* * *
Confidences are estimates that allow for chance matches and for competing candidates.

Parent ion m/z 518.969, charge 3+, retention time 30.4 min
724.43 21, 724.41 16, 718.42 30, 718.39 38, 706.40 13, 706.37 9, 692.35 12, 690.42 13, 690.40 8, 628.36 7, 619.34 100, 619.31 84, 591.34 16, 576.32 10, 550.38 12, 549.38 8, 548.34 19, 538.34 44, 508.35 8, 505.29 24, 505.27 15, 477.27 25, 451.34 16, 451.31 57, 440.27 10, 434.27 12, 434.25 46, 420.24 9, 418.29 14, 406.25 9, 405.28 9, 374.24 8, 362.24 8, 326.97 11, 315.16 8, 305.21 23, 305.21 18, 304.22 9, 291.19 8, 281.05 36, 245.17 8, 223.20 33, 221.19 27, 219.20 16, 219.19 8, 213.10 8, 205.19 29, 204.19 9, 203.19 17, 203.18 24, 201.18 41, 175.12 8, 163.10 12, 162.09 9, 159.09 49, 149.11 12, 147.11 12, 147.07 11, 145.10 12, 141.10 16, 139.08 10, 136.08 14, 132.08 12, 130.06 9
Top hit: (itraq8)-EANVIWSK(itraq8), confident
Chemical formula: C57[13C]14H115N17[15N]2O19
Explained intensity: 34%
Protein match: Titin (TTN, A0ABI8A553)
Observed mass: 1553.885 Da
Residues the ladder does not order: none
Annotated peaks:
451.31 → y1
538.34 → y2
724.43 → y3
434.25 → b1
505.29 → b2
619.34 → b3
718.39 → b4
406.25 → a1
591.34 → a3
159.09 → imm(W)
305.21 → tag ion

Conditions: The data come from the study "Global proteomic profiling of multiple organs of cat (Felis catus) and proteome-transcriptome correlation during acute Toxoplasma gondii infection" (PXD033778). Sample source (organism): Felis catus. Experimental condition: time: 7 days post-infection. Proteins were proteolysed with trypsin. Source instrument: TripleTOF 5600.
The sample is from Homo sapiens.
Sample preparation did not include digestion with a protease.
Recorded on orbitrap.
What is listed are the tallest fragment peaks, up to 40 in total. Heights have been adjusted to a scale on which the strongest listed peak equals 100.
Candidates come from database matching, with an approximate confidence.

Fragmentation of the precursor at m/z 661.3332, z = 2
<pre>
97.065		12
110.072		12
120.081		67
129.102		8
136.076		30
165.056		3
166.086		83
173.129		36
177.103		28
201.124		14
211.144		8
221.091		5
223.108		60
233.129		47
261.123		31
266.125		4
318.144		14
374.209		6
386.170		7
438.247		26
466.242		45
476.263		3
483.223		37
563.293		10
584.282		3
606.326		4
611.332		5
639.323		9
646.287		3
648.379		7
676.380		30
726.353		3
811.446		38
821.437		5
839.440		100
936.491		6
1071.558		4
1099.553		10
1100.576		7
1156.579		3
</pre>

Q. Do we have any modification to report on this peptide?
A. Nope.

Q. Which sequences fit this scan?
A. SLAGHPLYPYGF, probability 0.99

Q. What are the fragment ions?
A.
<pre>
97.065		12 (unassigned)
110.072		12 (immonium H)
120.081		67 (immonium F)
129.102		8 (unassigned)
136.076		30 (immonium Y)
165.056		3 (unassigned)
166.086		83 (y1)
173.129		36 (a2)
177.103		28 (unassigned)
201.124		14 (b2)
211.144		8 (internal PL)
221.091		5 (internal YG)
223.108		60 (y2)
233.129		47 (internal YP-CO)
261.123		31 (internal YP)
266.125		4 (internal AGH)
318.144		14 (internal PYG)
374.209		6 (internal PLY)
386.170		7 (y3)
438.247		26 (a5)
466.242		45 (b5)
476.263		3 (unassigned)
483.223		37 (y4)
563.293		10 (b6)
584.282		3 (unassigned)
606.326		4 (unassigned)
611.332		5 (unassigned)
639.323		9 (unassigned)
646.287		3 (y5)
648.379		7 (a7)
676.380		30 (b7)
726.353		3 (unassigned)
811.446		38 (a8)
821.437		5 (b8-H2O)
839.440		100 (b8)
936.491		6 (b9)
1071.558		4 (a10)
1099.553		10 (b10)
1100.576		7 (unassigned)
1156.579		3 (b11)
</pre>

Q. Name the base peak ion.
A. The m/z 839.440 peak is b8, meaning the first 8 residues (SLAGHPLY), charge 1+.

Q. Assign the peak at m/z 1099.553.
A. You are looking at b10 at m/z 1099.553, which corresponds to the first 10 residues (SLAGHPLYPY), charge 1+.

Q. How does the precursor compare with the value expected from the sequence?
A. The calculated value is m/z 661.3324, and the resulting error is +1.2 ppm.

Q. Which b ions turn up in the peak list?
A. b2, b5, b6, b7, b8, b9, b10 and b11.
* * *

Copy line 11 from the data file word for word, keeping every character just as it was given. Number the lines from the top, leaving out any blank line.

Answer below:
451.31 → y1